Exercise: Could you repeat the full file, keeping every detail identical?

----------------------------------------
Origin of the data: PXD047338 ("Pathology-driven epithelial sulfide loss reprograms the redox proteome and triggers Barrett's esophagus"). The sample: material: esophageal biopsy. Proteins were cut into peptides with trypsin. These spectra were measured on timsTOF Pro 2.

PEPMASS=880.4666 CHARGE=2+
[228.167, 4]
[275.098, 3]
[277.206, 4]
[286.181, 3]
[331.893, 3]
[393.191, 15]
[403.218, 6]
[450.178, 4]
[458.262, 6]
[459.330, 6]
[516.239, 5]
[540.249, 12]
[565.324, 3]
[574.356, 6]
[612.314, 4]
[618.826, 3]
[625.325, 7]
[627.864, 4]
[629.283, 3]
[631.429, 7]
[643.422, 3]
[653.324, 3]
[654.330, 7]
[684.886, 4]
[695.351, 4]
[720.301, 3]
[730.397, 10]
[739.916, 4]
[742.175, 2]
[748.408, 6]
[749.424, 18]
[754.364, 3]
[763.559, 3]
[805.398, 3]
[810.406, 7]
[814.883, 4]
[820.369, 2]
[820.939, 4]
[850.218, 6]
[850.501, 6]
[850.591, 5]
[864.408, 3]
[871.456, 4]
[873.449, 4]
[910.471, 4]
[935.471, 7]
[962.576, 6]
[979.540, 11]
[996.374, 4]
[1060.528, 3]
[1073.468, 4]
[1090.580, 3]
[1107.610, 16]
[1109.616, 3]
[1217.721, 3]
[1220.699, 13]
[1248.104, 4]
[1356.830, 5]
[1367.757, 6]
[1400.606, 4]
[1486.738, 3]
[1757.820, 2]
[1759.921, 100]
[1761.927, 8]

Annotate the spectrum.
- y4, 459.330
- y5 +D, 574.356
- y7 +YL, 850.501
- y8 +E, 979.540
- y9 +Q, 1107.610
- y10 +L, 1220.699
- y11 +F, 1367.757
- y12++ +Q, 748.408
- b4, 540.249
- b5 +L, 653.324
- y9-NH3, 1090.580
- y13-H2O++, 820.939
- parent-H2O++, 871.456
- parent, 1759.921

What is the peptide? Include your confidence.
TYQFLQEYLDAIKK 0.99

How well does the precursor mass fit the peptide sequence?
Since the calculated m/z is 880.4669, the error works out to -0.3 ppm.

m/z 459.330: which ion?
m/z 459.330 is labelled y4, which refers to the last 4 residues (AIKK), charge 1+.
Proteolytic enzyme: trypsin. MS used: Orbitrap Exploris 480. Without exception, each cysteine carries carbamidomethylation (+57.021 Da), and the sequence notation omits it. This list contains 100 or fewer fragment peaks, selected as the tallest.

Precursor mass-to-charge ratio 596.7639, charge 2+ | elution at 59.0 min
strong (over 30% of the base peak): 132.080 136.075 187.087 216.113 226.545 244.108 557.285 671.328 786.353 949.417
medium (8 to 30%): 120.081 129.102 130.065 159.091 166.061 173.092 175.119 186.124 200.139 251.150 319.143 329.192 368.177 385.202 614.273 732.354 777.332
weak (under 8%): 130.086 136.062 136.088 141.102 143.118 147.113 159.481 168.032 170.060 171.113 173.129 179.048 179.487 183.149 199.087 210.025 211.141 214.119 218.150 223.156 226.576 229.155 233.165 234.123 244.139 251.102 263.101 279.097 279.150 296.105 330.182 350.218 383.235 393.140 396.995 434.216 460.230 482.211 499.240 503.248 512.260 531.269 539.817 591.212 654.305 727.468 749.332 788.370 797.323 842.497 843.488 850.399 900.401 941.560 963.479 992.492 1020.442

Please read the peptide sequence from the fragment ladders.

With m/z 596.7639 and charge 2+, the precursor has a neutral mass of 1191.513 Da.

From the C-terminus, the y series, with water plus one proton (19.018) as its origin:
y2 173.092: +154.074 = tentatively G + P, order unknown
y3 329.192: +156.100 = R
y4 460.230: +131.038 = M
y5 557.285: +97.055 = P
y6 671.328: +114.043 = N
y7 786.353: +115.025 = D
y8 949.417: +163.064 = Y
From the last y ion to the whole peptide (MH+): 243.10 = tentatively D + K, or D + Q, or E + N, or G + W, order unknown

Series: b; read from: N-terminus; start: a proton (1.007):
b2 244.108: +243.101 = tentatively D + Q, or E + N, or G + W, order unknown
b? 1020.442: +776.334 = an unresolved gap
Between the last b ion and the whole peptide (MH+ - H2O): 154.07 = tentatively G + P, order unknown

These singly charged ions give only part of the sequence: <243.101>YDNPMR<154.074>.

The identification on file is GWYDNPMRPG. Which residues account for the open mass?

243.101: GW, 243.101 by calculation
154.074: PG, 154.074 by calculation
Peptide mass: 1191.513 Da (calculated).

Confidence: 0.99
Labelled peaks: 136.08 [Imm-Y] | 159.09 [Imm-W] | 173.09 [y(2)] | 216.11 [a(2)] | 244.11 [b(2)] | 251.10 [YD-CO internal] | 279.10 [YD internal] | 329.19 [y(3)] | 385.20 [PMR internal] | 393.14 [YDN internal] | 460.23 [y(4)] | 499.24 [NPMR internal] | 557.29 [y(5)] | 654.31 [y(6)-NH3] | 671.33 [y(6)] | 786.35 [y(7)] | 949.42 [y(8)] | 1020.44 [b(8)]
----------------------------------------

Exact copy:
Origin of the data: PXD047338 ("Pathology-driven epithelial sulfide loss reprograms the redox proteome and triggers Barrett's esophagus"). The sample: material: esophageal biopsy. Proteins were cut into peptides with trypsin. These spectra were measured on timsTOF Pro 2.

PEPMASS=880.4666 CHARGE=2+
[228.167, 4]
[275.098, 3]
[277.206, 4]
[286.181, 3]
[331.893, 3]
[393.191, 15]
[403.218, 6]
[450.178, 4]
[458.262, 6]
[459.330, 6]
[516.239, 5]
[540.249, 12]
[565.324, 3]
[574.356, 6]
[612.314, 4]
[618.826, 3]
[625.325, 7]
[627.864, 4]
[629.283, 3]
[631.429, 7]
[643.422, 3]
[653.324, 3]
[654.330, 7]
[684.886, 4]
[695.351, 4]
[720.301, 3]
[730.397, 10]
[739.916, 4]
[742.175, 2]
[748.408, 6]
[749.424, 18]
[754.364, 3]
[763.559, 3]
[805.398, 3]
[810.406, 7]
[814.883, 4]
[820.369, 2]
[820.939, 4]
[850.218, 6]
[850.501, 6]
[850.591, 5]
[864.408, 3]
[871.456, 4]
[873.449, 4]
[910.471, 4]
[935.471, 7]
[962.576, 6]
[979.540, 11]
[996.374, 4]
[1060.528, 3]
[1073.468, 4]
[1090.580, 3]
[1107.610, 16]
[1109.616, 3]
[1217.721, 3]
[1220.699, 13]
[1248.104, 4]
[1356.830, 5]
[1367.757, 6]
[1400.606, 4]
[1486.738, 3]
[1757.820, 2]
[1759.921, 100]
[1761.927, 8]

Annotate the spectrum.
- y4, 459.330
- y5 +D, 574.356
- y7 +YL, 850.501
- y8 +E, 979.540
- y9 +Q, 1107.610
- y10 +L, 1220.699
- y11 +F, 1367.757
- y12++ +Q, 748.408
- b4, 540.249
- b5 +L, 653.324
- y9-NH3, 1090.580
- y13-H2O++, 820.939
- parent-H2O++, 871.456
- parent, 1759.921

What is the peptide? Include your confidence.
TYQFLQEYLDAIKK 0.99

How well does the precursor mass fit the peptide sequence?
Since the calculated m/z is 880.4669, the error works out to -0.3 ppm.

m/z 459.330: which ion?
m/z 459.330 is labelled y4, which refers to the last 4 residues (AIKK), charge 1+.
Proteolytic enzyme: trypsin. MS used: Orbitrap Exploris 480. Without exception, each cysteine carries carbamidomethylation (+57.021 Da), and the sequence notation omits it. This list contains 100 or fewer fragment peaks, selected as the tallest.

Precursor mass-to-charge ratio 596.7639, charge 2+ | elution at 59.0 min
strong (over 30% of the base peak): 132.080 136.075 187.087 216.113 226.545 244.108 557.285 671.328 786.353 949.417
medium (8 to 30%): 120.081 129.102 130.065 159.091 166.061 173.092 175.119 186.124 200.139 251.150 319.143 329.192 368.177 385.202 614.273 732.354 777.332
weak (under 8%): 130.086 136.062 136.088 141.102 143.118 147.113 159.481 168.032 170.060 171.113 173.129 179.048 179.487 183.149 199.087 210.025 211.141 214.119 218.150 223.156 226.576 229.155 233.165 234.123 244.139 251.102 263.101 279.097 279.150 296.105 330.182 350.218 383.235 393.140 396.995 434.216 460.230 482.211 499.240 503.248 512.260 531.269 539.817 591.212 654.305 727.468 749.332 788.370 797.323 842.497 843.488 850.399 900.401 941.560 963.479 992.492 1020.442

Please read the peptide sequence from the fragment ladders.

With m/z 596.7639 and charge 2+, the precursor has a neutral mass of 1191.513 Da.

From the C-terminus, the y series, with water plus one proton (19.018) as its origin:
y2 173.092: +154.074 = tentatively G + P, order unknown
y3 329.192: +156.100 = R
y4 460.230: +131.038 = M
y5 557.285: +97.055 = P
y6 671.328: +114.043 = N
y7 786.353: +115.025 = D
y8 949.417: +163.064 = Y
From the last y ion to the whole peptide (MH+): 243.10 = tentatively D + K, or D + Q, or E + N, or G + W, order unknown

Series: b; read from: N-terminus; start: a proton (1.007):
b2 244.108: +243.101 = tentatively D + Q, or E + N, or G + W, order unknown
b? 1020.442: +776.334 = an unresolved gap
Between the last b ion and the whole peptide (MH+ - H2O): 154.07 = tentatively G + P, order unknown

These singly charged ions give only part of the sequence: <243.101>YDNPMR<154.074>.

The identification on file is GWYDNPMRPG. Which residues account for the open mass?

243.101: GW, 243.101 by calculation
154.074: PG, 154.074 by calculation
Peptide mass: 1191.513 Da (calculated).

Confidence: 0.99
Labelled peaks: 136.08 [Imm-Y] | 159.09 [Imm-W] | 173.09 [y(2)] | 216.11 [a(2)] | 244.11 [b(2)] | 251.10 [YD-CO internal] | 279.10 [YD internal] | 329.19 [y(3)] | 385.20 [PMR internal] | 393.14 [YDN internal] | 460.23 [y(4)] | 499.24 [NPMR internal] | 557.29 [y(5)] | 654.31 [y(6)-NH3] | 671.33 [y(6)] | 786.35 [y(7)] | 949.42 [y(8)] | 1020.44 [b(8)]